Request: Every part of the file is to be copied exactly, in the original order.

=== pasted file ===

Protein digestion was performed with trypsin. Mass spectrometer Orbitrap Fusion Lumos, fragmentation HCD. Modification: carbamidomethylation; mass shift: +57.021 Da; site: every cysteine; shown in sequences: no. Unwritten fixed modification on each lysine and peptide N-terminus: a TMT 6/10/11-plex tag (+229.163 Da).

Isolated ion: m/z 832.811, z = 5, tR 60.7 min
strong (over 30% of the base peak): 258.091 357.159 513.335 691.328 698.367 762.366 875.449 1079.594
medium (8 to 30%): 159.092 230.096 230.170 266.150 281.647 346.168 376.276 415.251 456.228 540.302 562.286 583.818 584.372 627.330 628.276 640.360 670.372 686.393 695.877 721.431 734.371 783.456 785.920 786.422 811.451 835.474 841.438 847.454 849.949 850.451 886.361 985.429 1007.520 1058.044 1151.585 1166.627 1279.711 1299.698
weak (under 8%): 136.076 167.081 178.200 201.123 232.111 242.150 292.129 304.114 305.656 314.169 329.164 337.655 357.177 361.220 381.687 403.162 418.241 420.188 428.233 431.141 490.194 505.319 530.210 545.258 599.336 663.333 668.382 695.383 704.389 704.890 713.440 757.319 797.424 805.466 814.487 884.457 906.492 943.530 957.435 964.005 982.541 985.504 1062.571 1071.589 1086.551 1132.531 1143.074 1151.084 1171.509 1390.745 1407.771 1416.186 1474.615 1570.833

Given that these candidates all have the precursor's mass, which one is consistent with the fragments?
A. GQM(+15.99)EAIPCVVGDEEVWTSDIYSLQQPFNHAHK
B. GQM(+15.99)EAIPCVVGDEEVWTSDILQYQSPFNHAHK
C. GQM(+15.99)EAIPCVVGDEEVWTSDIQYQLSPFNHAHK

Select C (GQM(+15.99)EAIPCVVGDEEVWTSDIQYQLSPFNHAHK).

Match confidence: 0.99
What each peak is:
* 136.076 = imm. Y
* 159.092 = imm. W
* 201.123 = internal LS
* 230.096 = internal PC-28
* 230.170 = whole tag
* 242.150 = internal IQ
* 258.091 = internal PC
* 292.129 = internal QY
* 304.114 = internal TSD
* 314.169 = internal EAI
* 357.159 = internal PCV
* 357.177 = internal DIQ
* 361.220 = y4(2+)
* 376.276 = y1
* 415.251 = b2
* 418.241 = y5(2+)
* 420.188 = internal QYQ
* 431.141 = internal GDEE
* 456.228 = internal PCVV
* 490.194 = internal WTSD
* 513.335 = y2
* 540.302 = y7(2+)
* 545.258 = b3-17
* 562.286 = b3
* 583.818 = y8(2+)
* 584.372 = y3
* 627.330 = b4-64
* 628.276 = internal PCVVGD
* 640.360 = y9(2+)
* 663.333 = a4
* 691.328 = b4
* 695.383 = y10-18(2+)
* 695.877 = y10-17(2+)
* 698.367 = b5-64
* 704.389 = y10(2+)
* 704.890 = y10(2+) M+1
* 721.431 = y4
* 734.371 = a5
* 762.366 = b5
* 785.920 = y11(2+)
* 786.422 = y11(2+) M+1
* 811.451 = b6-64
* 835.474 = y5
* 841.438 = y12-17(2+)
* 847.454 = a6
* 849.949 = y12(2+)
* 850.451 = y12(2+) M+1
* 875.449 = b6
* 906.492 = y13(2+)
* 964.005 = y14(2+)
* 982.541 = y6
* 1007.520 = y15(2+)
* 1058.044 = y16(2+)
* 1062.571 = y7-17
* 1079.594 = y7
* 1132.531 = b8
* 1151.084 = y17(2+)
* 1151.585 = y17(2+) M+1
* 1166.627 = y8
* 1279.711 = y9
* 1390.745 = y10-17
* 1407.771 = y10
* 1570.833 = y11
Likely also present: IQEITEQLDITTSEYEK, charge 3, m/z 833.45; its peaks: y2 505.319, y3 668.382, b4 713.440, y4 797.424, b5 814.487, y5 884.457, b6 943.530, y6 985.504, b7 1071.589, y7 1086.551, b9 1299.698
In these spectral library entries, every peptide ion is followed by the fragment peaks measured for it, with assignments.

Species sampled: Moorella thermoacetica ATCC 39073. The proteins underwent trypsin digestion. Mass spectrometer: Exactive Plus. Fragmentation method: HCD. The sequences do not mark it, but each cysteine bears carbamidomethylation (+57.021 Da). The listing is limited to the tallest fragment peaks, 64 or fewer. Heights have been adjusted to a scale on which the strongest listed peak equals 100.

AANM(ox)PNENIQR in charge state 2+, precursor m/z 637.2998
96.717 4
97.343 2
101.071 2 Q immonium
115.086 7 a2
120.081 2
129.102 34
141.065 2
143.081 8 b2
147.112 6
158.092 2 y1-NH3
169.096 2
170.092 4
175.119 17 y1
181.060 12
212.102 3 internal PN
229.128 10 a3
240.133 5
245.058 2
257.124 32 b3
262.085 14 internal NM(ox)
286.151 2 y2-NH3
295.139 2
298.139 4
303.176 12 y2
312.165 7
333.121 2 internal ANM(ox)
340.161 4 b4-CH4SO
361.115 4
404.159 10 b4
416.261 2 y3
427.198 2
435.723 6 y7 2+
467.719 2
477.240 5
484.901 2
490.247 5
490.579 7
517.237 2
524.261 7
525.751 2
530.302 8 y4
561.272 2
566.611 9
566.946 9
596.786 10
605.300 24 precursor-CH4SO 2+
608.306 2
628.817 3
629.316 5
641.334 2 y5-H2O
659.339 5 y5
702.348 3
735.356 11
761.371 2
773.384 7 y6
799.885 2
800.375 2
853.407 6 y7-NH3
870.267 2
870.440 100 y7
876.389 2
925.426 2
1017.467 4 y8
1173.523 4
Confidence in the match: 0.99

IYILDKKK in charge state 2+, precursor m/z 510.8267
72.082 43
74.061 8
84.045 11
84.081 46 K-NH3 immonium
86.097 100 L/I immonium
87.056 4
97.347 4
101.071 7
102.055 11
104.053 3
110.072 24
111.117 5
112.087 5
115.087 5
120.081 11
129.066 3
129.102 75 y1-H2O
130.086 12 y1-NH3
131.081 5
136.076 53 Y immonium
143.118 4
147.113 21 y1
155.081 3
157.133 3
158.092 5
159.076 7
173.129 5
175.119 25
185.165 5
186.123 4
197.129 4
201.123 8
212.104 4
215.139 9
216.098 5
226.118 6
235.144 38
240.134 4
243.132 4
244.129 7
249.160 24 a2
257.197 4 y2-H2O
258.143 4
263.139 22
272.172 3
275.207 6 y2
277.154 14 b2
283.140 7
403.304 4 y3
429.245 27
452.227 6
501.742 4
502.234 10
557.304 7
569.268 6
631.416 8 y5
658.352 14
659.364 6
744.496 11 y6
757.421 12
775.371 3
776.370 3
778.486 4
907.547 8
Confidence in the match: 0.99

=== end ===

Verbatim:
Protein digestion was performed with trypsin. Mass spectrometer Orbitrap Fusion Lumos, fragmentation HCD. Modification: carbamidomethylation; mass shift: +57.021 Da; site: every cysteine; shown in sequences: no. Unwritten fixed modification on each lysine and peptide N-terminus: a TMT 6/10/11-plex tag (+229.163 Da).

Isolated ion: m/z 832.811, z = 5, tR 60.7 min
strong (over 30% of the base peak): 258.091 357.159 513.335 691.328 698.367 762.366 875.449 1079.594
medium (8 to 30%): 159.092 230.096 230.170 266.150 281.647 346.168 376.276 415.251 456.228 540.302 562.286 583.818 584.372 627.330 628.276 640.360 670.372 686.393 695.877 721.431 734.371 783.456 785.920 786.422 811.451 835.474 841.438 847.454 849.949 850.451 886.361 985.429 1007.520 1058.044 1151.585 1166.627 1279.711 1299.698
weak (under 8%): 136.076 167.081 178.200 201.123 232.111 242.150 292.129 304.114 305.656 314.169 329.164 337.655 357.177 361.220 381.687 403.162 418.241 420.188 428.233 431.141 490.194 505.319 530.210 545.258 599.336 663.333 668.382 695.383 704.389 704.890 713.440 757.319 797.424 805.466 814.487 884.457 906.492 943.530 957.435 964.005 982.541 985.504 1062.571 1071.589 1086.551 1132.531 1143.074 1151.084 1171.509 1390.745 1407.771 1416.186 1474.615 1570.833

Given that these candidates all have the precursor's mass, which one is consistent with the fragments?
A. GQM(+15.99)EAIPCVVGDEEVWTSDIYSLQQPFNHAHK
B. GQM(+15.99)EAIPCVVGDEEVWTSDILQYQSPFNHAHK
C. GQM(+15.99)EAIPCVVGDEEVWTSDIQYQLSPFNHAHK

Select C (GQM(+15.99)EAIPCVVGDEEVWTSDIQYQLSPFNHAHK).

Match confidence: 0.99
What each peak is:
* 136.076 = imm. Y
* 159.092 = imm. W
* 201.123 = internal LS
* 230.096 = internal PC-28
* 230.170 = whole tag
* 242.150 = internal IQ
* 258.091 = internal PC
* 292.129 = internal QY
* 304.114 = internal TSD
* 314.169 = internal EAI
* 357.159 = internal PCV
* 357.177 = internal DIQ
* 361.220 = y4(2+)
* 376.276 = y1
* 415.251 = b2
* 418.241 = y5(2+)
* 420.188 = internal QYQ
* 431.141 = internal GDEE
* 456.228 = internal PCVV
* 490.194 = internal WTSD
* 513.335 = y2
* 540.302 = y7(2+)
* 545.258 = b3-17
* 562.286 = b3
* 583.818 = y8(2+)
* 584.372 = y3
* 627.330 = b4-64
* 628.276 = internal PCVVGD
* 640.360 = y9(2+)
* 663.333 = a4
* 691.328 = b4
* 695.383 = y10-18(2+)
* 695.877 = y10-17(2+)
* 698.367 = b5-64
* 704.389 = y10(2+)
* 704.890 = y10(2+) M+1
* 721.431 = y4
* 734.371 = a5
* 762.366 = b5
* 785.920 = y11(2+)
* 786.422 = y11(2+) M+1
* 811.451 = b6-64
* 835.474 = y5
* 841.438 = y12-17(2+)
* 847.454 = a6
* 849.949 = y12(2+)
* 850.451 = y12(2+) M+1
* 875.449 = b6
* 906.492 = y13(2+)
* 964.005 = y14(2+)
* 982.541 = y6
* 1007.520 = y15(2+)
* 1058.044 = y16(2+)
* 1062.571 = y7-17
* 1079.594 = y7
* 1132.531 = b8
* 1151.084 = y17(2+)
* 1151.585 = y17(2+) M+1
* 1166.627 = y8
* 1279.711 = y9
* 1390.745 = y10-17
* 1407.771 = y10
* 1570.833 = y11
Likely also present: IQEITEQLDITTSEYEK, charge 3, m/z 833.45; its peaks: y2 505.319, y3 668.382, b4 713.440, y4 797.424, b5 814.487, y5 884.457, b6 943.530, y6 985.504, b7 1071.589, y7 1086.551, b9 1299.698
In these spectral library entries, every peptide ion is followed by the fragment peaks measured for it, with assignments.

Species sampled: Moorella thermoacetica ATCC 39073. The proteins underwent trypsin digestion. Mass spectrometer: Exactive Plus. Fragmentation method: HCD. The sequences do not mark it, but each cysteine bears carbamidomethylation (+57.021 Da). The listing is limited to the tallest fragment peaks, 64 or fewer. Heights have been adjusted to a scale on which the strongest listed peak equals 100.

AANM(ox)PNENIQR in charge state 2+, precursor m/z 637.2998
96.717 4
97.343 2
101.071 2 Q immonium
115.086 7 a2
120.081 2
129.102 34
141.065 2
143.081 8 b2
147.112 6
158.092 2 y1-NH3
169.096 2
170.092 4
175.119 17 y1
181.060 12
212.102 3 internal PN
229.128 10 a3
240.133 5
245.058 2
257.124 32 b3
262.085 14 internal NM(ox)
286.151 2 y2-NH3
295.139 2
298.139 4
303.176 12 y2
312.165 7
333.121 2 internal ANM(ox)
340.161 4 b4-CH4SO
361.115 4
404.159 10 b4
416.261 2 y3
427.198 2
435.723 6 y7 2+
467.719 2
477.240 5
484.901 2
490.247 5
490.579 7
517.237 2
524.261 7
525.751 2
530.302 8 y4
561.272 2
566.611 9
566.946 9
596.786 10
605.300 24 precursor-CH4SO 2+
608.306 2
628.817 3
629.316 5
641.334 2 y5-H2O
659.339 5 y5
702.348 3
735.356 11
761.371 2
773.384 7 y6
799.885 2
800.375 2
853.407 6 y7-NH3
870.267 2
870.440 100 y7
876.389 2
925.426 2
1017.467 4 y8
1173.523 4
Confidence in the match: 0.99

IYILDKKK in charge state 2+, precursor m/z 510.8267
72.082 43
74.061 8
84.045 11
84.081 46 K-NH3 immonium
86.097 100 L/I immonium
87.056 4
97.347 4
101.071 7
102.055 11
104.053 3
110.072 24
111.117 5
112.087 5
115.087 5
120.081 11
129.066 3
129.102 75 y1-H2O
130.086 12 y1-NH3
131.081 5
136.076 53 Y immonium
143.118 4
147.113 21 y1
155.081 3
157.133 3
158.092 5
159.076 7
173.129 5
175.119 25
185.165 5
186.123 4
197.129 4
201.123 8
212.104 4
215.139 9
216.098 5
226.118 6
235.144 38
240.134 4
243.132 4
244.129 7
249.160 24 a2
257.197 4 y2-H2O
258.143 4
263.139 22
272.172 3
275.207 6 y2
277.154 14 b2
283.140 7
403.304 4 y3
429.245 27
452.227 6
501.742 4
502.234 10
557.304 7
569.268 6
631.416 8 y5
658.352 14
659.364 6
744.496 11 y6
757.421 12
775.371 3
776.370 3
778.486 4
907.547 8
Confidence in the match: 0.99